The UN benchmark for protection of such forest communities is just 10 percent. No wonder no one can refute my claim about Tasmania's forest management being world leading. Flanagan simply cannot seem to get his head around the fact that the use of timber products is legitimate, and it is environmentally friendly. Trees are little more than the physical embodiment of solar energy - just add water and a little nutrient! Trees take carbon out of the atmosphere and store it in their trunks - carbon which remains stored when the trees are turned into wood products or paper - all the while a new tree sucks even more Co2 out of the atmosphere. Forestry is in fact the only carbon positive sector of the economy. And if we don't use trees to make timber, we use greenhouse gas polluting, energy and water guzzling alternatives such as plastic, steel, aluminium or concrete. Old-growth trees are not felled for woodchips, they are harvested in order to make high-quality timber framing and furniture. The residue, rather than being wasted, is converted into paper via woodchips. I find it astounding that an author, someone who makes his living producing books, does not believe that the production of paper is an acceptable use of resources. And contrary to Flanagan's assertions, a miniscule amount of the 20% of old-growth forest available for harvest is clear-felled each year. Just 2,200 hectares, declining to 400 hectares per annum by 2010, is clear-felled and regeneration burned - not for the fun of it, but because science tells us this is the way to ensure that the forest regenerates for future generations. The saddest thing about Flanagan's article is that he falsely portrays Tasmania as a sad, oppressive place riven by bitter division. Nothing could be further from the truth. Tasmania is a vibrant, viable place that has successfully been able to balance both conservation of forests with the maintenance of an ongoing and job-rich forest industry - unlike few places on the planet. Yes, there is an at times bitter and ongoing debate about forestry in the state.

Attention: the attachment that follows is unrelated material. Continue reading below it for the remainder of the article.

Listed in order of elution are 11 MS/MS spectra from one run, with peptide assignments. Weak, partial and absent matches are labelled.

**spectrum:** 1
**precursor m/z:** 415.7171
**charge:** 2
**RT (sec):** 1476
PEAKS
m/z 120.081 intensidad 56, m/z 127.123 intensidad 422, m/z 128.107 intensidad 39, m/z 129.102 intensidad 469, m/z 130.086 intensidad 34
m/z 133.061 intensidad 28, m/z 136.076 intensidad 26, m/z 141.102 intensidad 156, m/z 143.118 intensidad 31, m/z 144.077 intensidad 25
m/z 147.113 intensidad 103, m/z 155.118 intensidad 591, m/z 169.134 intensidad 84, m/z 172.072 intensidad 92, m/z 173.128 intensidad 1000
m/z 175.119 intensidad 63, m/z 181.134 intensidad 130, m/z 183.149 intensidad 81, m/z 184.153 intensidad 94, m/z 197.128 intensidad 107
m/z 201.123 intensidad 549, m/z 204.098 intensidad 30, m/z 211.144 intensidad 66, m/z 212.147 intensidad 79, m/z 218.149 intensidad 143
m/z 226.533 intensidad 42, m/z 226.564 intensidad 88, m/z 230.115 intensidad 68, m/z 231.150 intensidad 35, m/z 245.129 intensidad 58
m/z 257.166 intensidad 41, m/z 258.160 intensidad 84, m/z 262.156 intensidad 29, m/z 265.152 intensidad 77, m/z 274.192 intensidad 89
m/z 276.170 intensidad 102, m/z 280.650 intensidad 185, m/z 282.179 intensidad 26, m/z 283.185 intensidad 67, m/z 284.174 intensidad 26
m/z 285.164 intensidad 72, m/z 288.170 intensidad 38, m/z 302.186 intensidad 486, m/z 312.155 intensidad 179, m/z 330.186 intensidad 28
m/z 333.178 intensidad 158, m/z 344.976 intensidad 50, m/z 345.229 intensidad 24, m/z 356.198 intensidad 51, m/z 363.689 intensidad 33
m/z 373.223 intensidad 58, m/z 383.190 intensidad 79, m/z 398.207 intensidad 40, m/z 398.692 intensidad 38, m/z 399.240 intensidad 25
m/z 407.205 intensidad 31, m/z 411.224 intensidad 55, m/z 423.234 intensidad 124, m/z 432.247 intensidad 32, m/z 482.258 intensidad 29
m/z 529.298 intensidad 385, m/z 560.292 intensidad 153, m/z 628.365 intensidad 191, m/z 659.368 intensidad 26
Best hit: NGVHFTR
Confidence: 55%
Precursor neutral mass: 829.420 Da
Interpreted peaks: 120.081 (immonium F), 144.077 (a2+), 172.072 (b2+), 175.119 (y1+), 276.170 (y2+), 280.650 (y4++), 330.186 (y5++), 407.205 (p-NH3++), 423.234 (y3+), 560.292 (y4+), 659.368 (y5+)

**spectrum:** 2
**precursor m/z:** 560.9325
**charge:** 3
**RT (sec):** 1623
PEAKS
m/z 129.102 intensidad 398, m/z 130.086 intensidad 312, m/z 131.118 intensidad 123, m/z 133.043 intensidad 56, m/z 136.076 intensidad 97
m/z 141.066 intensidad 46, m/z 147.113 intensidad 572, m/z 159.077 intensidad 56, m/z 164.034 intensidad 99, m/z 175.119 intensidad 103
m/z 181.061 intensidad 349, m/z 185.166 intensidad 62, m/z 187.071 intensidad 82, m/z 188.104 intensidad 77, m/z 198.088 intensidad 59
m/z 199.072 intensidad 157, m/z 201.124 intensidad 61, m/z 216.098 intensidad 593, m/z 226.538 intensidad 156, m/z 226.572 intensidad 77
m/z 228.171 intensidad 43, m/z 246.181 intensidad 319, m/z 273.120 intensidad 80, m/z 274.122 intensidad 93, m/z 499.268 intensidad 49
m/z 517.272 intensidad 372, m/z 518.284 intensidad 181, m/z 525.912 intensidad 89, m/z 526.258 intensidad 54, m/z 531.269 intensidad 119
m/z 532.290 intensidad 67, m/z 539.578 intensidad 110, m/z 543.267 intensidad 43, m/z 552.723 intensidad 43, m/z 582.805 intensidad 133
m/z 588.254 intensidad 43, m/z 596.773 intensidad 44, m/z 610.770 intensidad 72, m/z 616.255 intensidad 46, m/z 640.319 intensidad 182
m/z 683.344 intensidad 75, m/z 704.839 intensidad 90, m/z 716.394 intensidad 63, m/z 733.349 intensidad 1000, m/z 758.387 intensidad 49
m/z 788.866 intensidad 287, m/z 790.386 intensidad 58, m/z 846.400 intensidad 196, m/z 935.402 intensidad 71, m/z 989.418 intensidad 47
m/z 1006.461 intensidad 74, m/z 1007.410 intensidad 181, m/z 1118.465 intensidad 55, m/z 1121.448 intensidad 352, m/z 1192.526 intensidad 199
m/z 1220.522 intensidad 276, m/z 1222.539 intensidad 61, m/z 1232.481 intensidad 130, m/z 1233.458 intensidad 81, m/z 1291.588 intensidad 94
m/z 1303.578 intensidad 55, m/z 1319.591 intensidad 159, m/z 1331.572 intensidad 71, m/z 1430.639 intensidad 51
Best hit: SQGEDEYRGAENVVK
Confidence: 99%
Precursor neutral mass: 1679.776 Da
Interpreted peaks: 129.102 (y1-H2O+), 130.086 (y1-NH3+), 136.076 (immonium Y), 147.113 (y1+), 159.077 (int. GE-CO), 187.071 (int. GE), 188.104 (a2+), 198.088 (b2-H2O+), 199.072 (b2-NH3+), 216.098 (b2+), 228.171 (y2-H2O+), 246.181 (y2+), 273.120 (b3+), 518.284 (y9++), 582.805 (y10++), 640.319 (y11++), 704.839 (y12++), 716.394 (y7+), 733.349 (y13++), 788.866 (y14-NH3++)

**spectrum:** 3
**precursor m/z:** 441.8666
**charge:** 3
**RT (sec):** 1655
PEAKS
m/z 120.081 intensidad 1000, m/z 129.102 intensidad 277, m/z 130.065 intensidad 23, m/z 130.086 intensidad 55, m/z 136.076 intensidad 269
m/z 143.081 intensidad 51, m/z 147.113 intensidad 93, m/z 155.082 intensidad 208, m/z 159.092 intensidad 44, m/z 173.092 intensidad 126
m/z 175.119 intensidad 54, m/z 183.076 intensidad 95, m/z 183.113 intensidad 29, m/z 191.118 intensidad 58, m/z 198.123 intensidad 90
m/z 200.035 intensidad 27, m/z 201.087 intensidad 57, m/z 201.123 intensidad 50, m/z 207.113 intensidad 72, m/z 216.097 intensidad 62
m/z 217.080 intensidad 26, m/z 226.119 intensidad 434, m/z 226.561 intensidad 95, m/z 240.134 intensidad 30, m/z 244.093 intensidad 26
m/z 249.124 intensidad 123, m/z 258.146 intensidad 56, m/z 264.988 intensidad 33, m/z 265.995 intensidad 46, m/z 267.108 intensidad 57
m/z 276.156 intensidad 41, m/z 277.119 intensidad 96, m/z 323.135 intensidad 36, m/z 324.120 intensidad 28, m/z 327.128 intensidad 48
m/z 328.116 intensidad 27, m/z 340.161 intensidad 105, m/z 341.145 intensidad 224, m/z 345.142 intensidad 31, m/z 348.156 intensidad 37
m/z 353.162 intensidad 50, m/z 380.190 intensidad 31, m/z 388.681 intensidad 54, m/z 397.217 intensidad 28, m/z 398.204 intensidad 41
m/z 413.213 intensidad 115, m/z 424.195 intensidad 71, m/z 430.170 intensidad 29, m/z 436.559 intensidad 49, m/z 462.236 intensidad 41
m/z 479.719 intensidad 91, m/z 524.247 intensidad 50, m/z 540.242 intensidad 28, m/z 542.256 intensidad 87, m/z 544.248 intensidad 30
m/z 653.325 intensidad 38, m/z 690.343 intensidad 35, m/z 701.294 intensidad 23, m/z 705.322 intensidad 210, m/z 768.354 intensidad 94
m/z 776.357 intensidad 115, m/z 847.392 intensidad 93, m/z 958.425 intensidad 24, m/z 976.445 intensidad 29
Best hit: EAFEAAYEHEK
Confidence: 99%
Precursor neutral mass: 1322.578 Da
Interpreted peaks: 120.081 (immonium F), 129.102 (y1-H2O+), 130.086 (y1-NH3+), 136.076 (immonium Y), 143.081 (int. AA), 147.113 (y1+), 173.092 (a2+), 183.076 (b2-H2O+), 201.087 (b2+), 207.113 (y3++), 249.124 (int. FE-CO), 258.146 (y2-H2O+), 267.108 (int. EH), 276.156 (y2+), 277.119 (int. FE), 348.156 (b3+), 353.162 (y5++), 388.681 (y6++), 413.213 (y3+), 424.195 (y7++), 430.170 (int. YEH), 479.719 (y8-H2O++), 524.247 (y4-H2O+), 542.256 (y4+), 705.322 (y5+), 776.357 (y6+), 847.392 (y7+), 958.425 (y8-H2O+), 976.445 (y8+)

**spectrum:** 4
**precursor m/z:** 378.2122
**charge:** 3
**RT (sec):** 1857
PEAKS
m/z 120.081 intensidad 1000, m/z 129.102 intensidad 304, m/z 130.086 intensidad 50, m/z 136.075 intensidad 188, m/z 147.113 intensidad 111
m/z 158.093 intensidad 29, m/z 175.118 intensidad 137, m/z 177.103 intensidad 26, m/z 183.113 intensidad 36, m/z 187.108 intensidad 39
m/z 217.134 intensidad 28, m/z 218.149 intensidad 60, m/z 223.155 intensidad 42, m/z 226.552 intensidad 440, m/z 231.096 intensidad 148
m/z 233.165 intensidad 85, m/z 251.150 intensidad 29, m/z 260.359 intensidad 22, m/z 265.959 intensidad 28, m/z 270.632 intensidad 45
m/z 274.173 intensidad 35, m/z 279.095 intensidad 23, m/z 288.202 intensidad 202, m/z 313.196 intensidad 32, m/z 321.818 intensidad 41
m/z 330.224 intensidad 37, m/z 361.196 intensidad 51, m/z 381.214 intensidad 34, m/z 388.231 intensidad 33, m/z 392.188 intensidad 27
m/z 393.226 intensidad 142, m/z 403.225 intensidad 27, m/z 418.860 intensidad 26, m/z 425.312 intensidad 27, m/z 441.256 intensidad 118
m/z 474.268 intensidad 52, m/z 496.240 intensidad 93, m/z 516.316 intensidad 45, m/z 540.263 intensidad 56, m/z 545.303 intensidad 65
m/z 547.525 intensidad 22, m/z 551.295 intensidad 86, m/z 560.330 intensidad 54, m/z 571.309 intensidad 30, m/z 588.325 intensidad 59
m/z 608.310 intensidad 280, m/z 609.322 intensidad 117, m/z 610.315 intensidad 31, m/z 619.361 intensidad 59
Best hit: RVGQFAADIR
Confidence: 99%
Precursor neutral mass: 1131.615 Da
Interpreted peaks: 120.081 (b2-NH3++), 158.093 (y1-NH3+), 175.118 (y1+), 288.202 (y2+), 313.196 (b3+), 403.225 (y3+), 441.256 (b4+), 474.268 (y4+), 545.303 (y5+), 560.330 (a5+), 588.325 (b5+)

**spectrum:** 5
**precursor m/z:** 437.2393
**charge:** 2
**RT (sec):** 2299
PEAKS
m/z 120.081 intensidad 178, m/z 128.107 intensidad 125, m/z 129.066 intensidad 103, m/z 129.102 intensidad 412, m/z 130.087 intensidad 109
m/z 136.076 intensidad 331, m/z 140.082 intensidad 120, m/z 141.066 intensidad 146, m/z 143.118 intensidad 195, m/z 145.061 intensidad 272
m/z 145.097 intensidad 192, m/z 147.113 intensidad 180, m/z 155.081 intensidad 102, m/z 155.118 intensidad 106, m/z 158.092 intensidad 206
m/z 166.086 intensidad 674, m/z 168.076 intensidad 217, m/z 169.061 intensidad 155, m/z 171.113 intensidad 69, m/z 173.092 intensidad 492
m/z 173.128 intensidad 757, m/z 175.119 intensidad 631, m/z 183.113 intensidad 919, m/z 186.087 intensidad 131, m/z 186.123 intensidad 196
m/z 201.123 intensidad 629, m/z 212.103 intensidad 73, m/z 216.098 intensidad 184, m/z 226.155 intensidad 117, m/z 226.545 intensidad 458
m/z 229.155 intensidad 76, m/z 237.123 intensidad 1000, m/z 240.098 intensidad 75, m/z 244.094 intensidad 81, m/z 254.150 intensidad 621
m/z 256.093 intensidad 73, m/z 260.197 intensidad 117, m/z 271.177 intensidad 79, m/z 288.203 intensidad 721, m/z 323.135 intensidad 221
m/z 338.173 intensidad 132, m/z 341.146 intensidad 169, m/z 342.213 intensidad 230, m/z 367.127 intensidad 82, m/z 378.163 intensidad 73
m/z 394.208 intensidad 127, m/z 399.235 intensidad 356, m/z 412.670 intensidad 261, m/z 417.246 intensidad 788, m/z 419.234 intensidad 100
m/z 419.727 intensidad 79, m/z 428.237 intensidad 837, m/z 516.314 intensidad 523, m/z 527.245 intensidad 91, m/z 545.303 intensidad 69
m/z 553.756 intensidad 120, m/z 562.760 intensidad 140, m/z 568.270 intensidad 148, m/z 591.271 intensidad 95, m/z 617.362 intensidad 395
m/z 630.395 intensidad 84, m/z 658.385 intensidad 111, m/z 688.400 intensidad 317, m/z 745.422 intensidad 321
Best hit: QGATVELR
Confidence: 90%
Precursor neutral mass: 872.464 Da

But it is driven not by the people of Tasmania. It is driven by the likes of Mr Flanagan, with false presumptions of moral superiority, who seek to belittle those they disagree with - such as Barry Chipman, whom Flanagan disparages in his piece. The greatest irony is that the 10,000 plus forest workers whose jobs Mr Flanagan seeks to destroy are the very same people who provide him with the paper on which to publish his pieces of fiction.